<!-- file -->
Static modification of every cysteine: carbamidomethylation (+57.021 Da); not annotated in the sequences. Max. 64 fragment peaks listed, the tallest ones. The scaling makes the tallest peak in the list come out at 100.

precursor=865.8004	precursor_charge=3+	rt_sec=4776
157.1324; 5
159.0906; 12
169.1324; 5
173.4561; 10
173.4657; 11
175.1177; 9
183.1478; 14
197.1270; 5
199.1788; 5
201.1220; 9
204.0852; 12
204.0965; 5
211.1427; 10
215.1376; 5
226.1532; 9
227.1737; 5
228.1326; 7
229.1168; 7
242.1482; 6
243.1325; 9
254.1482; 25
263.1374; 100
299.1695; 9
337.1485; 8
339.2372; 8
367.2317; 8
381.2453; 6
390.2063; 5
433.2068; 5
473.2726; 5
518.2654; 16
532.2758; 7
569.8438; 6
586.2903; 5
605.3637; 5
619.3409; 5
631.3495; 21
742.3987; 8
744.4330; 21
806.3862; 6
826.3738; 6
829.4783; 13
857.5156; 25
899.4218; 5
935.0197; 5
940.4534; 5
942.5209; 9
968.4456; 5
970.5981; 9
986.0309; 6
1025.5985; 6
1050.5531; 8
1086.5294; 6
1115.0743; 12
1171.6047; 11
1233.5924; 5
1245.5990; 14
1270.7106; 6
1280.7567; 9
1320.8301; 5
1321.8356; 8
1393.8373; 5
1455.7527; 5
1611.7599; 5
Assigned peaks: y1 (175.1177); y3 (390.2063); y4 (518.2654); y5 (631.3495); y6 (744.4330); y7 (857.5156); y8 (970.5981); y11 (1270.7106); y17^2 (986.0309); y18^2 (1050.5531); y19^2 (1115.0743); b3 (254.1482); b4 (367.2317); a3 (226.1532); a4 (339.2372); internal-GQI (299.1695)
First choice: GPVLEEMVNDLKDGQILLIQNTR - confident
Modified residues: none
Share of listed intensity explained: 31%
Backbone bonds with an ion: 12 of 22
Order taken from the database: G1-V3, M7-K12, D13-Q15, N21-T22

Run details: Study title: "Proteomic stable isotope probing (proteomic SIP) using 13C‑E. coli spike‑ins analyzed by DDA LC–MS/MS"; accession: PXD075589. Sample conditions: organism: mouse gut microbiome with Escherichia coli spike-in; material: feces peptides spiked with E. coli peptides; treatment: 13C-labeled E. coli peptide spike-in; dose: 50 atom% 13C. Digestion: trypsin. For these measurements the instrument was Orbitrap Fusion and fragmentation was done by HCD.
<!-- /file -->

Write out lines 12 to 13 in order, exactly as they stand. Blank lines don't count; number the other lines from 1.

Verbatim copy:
201.1220; 9
204.0852; 12